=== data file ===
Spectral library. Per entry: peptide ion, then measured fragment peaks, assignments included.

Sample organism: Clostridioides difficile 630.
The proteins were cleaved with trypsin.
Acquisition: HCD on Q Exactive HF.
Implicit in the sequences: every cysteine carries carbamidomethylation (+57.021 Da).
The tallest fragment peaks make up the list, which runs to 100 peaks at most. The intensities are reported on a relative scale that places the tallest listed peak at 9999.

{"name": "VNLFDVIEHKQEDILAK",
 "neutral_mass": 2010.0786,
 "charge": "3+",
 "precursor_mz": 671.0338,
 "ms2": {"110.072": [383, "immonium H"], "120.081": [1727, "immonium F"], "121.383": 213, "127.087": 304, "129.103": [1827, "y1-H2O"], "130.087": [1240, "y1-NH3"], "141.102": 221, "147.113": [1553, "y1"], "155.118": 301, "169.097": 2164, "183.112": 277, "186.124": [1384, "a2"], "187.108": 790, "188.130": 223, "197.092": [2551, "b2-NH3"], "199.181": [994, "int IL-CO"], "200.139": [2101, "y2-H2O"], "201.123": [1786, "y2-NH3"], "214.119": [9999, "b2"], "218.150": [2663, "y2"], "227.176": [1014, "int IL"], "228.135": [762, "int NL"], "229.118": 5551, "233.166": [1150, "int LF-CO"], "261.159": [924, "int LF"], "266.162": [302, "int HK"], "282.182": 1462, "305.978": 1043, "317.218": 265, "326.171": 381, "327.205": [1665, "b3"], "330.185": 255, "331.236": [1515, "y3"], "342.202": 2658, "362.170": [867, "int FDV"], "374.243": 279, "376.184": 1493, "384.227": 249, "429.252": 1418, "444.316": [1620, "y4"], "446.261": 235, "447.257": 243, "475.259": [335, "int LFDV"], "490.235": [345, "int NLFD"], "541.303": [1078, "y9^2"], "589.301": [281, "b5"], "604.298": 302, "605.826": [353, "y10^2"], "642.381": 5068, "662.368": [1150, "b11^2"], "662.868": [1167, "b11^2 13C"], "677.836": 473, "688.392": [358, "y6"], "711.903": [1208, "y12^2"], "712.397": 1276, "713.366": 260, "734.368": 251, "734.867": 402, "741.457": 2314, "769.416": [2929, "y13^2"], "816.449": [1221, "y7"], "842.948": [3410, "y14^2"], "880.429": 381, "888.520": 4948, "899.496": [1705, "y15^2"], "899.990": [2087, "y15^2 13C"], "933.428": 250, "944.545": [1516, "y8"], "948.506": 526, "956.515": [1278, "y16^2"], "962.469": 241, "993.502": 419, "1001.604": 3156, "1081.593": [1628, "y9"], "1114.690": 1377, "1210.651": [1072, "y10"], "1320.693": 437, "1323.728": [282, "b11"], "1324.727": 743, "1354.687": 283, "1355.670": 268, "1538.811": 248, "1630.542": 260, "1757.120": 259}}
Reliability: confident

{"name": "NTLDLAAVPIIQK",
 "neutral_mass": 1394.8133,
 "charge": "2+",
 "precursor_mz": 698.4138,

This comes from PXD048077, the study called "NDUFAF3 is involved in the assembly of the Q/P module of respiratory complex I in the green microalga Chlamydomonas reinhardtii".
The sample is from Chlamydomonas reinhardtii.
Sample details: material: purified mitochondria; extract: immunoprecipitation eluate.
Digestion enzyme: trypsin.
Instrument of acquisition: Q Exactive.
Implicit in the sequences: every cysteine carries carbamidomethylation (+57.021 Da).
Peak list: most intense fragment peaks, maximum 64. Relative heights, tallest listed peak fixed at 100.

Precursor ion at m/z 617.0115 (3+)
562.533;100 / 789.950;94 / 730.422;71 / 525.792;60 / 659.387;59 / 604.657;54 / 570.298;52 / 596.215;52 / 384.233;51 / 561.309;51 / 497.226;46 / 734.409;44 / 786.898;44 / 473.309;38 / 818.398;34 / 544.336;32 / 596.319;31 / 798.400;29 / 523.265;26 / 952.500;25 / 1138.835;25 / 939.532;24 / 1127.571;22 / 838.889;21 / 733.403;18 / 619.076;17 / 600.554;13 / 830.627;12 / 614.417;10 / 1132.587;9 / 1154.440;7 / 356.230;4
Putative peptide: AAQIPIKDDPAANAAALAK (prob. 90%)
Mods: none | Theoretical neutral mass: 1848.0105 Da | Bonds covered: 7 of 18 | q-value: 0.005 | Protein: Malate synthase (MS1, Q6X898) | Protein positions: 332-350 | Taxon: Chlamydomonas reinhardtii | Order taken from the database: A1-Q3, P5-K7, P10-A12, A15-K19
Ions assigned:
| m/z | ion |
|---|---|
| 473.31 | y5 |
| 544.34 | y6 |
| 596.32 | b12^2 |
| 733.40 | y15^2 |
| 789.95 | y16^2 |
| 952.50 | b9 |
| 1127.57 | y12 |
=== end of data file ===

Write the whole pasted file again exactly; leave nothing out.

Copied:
Spectral library. Per entry: peptide ion, then measured fragment peaks, assignments included.

Sample organism: Clostridioides difficile 630.
The proteins were cleaved with trypsin.
Acquisition: HCD on Q Exactive HF.
Implicit in the sequences: every cysteine carries carbamidomethylation (+57.021 Da).
The tallest fragment peaks make up the list, which runs to 100 peaks at most. The intensities are reported on a relative scale that places the tallest listed peak at 9999.

{"name": "VNLFDVIEHKQEDILAK",
 "neutral_mass": 2010.0786,
 "charge": "3+",
 "precursor_mz": 671.0338,
 "ms2": {"110.072": [383, "immonium H"], "120.081": [1727, "immonium F"], "121.383": 213, "127.087": 304, "129.103": [1827, "y1-H2O"], "130.087": [1240, "y1-NH3"], "141.102": 221, "147.113": [1553, "y1"], "155.118": 301, "169.097": 2164, "183.112": 277, "186.124": [1384, "a2"], "187.108": 790, "188.130": 223, "197.092": [2551, "b2-NH3"], "199.181": [994, "int IL-CO"], "200.139": [2101, "y2-H2O"], "201.123": [1786, "y2-NH3"], "214.119": [9999, "b2"], "218.150": [2663, "y2"], "227.176": [1014, "int IL"], "228.135": [762, "int NL"], "229.118": 5551, "233.166": [1150, "int LF-CO"], "261.159": [924, "int LF"], "266.162": [302, "int HK"], "282.182": 1462, "305.978": 1043, "317.218": 265, "326.171": 381, "327.205": [1665, "b3"], "330.185": 255, "331.236": [1515, "y3"], "342.202": 2658, "362.170": [867, "int FDV"], "374.243": 279, "376.184": 1493, "384.227": 249, "429.252": 1418, "444.316": [1620, "y4"], "446.261": 235, "447.257": 243, "475.259": [335, "int LFDV"], "490.235": [345, "int NLFD"], "541.303": [1078, "y9^2"], "589.301": [281, "b5"], "604.298": 302, "605.826": [353, "y10^2"], "642.381": 5068, "662.368": [1150, "b11^2"], "662.868": [1167, "b11^2 13C"], "677.836": 473, "688.392": [358, "y6"], "711.903": [1208, "y12^2"], "712.397": 1276, "713.366": 260, "734.368": 251, "734.867": 402, "741.457": 2314, "769.416": [2929, "y13^2"], "816.449": [1221, "y7"], "842.948": [3410, "y14^2"], "880.429": 381, "888.520": 4948, "899.496": [1705, "y15^2"], "899.990": [2087, "y15^2 13C"], "933.428": 250, "944.545": [1516, "y8"], "948.506": 526, "956.515": [1278, "y16^2"], "962.469": 241, "993.502": 419, "1001.604": 3156, "1081.593": [1628, "y9"], "1114.690": 1377, "1210.651": [1072, "y10"], "1320.693": 437, "1323.728": [282, "b11"], "1324.727": 743, "1354.687": 283, "1355.670": 268, "1538.811": 248, "1630.542": 260, "1757.120": 259}}
Reliability: confident

{"name": "NTLDLAAVPIIQK",
 "neutral_mass": 1394.8133,
 "charge": "2+",
 "precursor_mz": 698.4138,

This comes from PXD048077, the study called "NDUFAF3 is involved in the assembly of the Q/P module of respiratory complex I in the green microalga Chlamydomonas reinhardtii".
The sample is from Chlamydomonas reinhardtii.
Sample details: material: purified mitochondria; extract: immunoprecipitation eluate.
Digestion enzyme: trypsin.
Instrument of acquisition: Q Exactive.
Implicit in the sequences: every cysteine carries carbamidomethylation (+57.021 Da).
Peak list: most intense fragment peaks, maximum 64. Relative heights, tallest listed peak fixed at 100.

Precursor ion at m/z 617.0115 (3+)
562.533;100 / 789.950;94 / 730.422;71 / 525.792;60 / 659.387;59 / 604.657;54 / 570.298;52 / 596.215;52 / 384.233;51 / 561.309;51 / 497.226;46 / 734.409;44 / 786.898;44 / 473.309;38 / 818.398;34 / 544.336;32 / 596.319;31 / 798.400;29 / 523.265;26 / 952.500;25 / 1138.835;25 / 939.532;24 / 1127.571;22 / 838.889;21 / 733.403;18 / 619.076;17 / 600.554;13 / 830.627;12 / 614.417;10 / 1132.587;9 / 1154.440;7 / 356.230;4
Putative peptide: AAQIPIKDDPAANAAALAK (prob. 90%)
Mods: none | Theoretical neutral mass: 1848.0105 Da | Bonds covered: 7 of 18 | q-value: 0.005 | Protein: Malate synthase (MS1, Q6X898) | Protein positions: 332-350 | Taxon: Chlamydomonas reinhardtii | Order taken from the database: A1-Q3, P5-K7, P10-A12, A15-K19
Ions assigned:
| m/z | ion |
|---|---|
| 473.31 | y5 |
| 544.34 | y6 |
| 596.32 | b12^2 |
| 733.40 | y15^2 |
| 789.95 | y16^2 |
| 952.50 | b9 |
| 1127.57 | y12 |